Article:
The Kerry goal had a charmed existence as Bernard Brogan was just wide with a decent goal chance in the 38th minute and six minutes later the outstanding Brian Fenton hit the ball off the butt of the upright and the rebound struck Brogan but flew wide.
Statistically the game was a mass of contradictions. In the early stages and throughout the second half Kerry made life a misery for Stephen Cluxton. Of his seven second half re-starts Kerry won five of them but still couldn't make an impact on a day when Colm Cooper never got a look-in against Philly McMahon – who actually outscored him – and James O'Donoghue – despite being Kerry leading scorer from play with 0-3 – finished second best in his battle with Jonny Cooper who was forced to retire injured in the 48th minute.
Dublin did their best to kick the game away in the second half – hitting ten wides whereas Kerry only managed two. But of course the only statistic that counts is the score line when the finals whistle sounds.
As always is the case in an All-Ireland final the losing manager's reputation takes a battering. Even though this was only the second championship match that Kerry has lost under Fitzmaurice; he lost the tactical battle with Gavin.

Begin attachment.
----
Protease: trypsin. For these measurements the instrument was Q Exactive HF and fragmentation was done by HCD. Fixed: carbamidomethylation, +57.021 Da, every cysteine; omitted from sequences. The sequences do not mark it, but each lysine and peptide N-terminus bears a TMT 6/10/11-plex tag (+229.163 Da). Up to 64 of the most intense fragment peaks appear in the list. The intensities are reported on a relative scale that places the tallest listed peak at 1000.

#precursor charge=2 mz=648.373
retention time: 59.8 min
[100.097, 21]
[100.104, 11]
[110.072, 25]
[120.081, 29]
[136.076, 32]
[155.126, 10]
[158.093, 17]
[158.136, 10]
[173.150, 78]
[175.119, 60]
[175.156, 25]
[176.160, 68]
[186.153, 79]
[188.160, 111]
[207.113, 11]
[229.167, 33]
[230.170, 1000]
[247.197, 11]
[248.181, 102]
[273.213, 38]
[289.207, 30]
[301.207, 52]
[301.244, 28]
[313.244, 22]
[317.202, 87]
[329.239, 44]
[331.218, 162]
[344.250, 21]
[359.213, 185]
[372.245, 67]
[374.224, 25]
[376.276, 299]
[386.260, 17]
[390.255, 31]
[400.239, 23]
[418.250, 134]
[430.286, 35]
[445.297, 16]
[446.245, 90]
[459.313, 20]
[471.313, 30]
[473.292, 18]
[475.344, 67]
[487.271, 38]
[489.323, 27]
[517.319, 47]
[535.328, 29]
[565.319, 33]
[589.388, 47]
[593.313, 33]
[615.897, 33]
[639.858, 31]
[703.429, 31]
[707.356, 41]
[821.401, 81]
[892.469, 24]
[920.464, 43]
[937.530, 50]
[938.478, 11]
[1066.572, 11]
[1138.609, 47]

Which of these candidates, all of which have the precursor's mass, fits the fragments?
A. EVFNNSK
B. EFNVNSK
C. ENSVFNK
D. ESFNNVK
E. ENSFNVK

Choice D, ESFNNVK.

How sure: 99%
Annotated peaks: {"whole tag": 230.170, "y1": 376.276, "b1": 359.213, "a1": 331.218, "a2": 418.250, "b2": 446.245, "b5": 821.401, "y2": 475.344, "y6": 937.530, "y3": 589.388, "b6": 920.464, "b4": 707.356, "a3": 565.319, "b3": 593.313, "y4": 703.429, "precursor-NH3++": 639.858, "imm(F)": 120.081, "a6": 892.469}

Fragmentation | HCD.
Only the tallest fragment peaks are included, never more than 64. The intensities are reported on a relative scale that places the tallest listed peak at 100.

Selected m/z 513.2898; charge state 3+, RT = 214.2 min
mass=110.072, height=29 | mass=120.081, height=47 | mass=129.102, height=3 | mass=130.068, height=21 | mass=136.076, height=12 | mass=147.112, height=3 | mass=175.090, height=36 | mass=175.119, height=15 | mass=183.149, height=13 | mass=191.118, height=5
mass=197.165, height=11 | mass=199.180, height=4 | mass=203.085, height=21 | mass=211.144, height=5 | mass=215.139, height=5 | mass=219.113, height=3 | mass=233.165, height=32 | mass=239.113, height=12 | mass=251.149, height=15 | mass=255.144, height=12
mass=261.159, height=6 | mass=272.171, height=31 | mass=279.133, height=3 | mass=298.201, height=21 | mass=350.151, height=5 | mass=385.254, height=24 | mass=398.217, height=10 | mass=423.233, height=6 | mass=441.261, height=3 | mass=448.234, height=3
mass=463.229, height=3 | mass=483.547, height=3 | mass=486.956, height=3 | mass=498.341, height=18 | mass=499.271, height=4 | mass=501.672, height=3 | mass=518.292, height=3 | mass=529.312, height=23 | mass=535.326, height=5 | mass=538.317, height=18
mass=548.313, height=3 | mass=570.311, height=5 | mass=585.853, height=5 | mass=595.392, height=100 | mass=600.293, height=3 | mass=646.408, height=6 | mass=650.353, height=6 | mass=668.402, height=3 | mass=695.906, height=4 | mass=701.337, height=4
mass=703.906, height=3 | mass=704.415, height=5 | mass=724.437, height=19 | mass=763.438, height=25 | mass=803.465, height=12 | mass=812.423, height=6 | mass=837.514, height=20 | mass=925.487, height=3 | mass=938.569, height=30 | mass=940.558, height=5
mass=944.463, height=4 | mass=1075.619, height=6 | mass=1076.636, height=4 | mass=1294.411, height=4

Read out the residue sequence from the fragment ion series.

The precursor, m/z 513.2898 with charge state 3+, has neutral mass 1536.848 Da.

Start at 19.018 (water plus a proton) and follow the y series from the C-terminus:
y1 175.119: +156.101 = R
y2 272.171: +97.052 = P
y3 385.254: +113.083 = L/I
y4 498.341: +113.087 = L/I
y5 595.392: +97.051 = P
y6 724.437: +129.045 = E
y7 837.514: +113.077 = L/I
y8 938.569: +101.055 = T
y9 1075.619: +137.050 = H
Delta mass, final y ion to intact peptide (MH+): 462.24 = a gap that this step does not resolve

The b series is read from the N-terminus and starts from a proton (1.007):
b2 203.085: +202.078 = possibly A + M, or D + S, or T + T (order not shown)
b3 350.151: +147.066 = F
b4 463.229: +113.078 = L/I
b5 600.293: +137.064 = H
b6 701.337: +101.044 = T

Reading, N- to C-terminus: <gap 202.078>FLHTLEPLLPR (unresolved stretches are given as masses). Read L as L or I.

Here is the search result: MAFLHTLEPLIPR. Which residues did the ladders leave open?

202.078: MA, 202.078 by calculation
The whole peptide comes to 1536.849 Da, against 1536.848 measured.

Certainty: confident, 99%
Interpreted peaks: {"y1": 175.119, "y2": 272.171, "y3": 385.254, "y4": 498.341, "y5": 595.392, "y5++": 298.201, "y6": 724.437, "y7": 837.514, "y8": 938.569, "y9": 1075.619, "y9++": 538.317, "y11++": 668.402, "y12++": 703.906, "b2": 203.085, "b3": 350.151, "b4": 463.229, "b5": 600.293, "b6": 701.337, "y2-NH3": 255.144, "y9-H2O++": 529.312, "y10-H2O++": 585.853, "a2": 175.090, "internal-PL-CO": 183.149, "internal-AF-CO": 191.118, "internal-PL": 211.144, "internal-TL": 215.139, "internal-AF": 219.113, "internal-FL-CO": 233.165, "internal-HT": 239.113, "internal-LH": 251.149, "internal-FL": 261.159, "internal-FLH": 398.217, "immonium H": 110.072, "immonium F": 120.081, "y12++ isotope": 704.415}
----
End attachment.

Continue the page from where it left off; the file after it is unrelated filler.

It won't go down well in Kerry that he has now failed on two occasions to beat the Dubs in championship football and frankly none of his substitutes changed the course of the contest. In contrast when Darran O'Sullivan was threatening to rescue Kerry in the second half Gavin took off Jack McCaffrey – who had a storming first half – and sent on John Small to keep tabs on O'Sullivan.
Against all the odds both sides lined out as selected – in fact, other than Bernard Brogan switching to left corner-forward there were no positional changes either and there were no surprises either in the match-ups.
The weather was the spoilsport, however, with heavy rain making conditions difficult, particularly forwards. Mind you, this was the third time this season that Kerry had played in a downpour but Dublin adapted better to the conditions.
Brian Fenton opened Dublin's account after only 16 seconds and it took a brilliantly instinctive save from Kerry goalkeeper Brendan Kealy to deny Dean Rock a goal after Denis Bastick put him through.
Stephen Cluxton, though, experienced serious difficulties with his re-starts in the first quarter with Kerry winning four of his first five re-starts but uncharacteristic poor shooting from an out-of-form Kerry attack meant that Dublin weren't punished.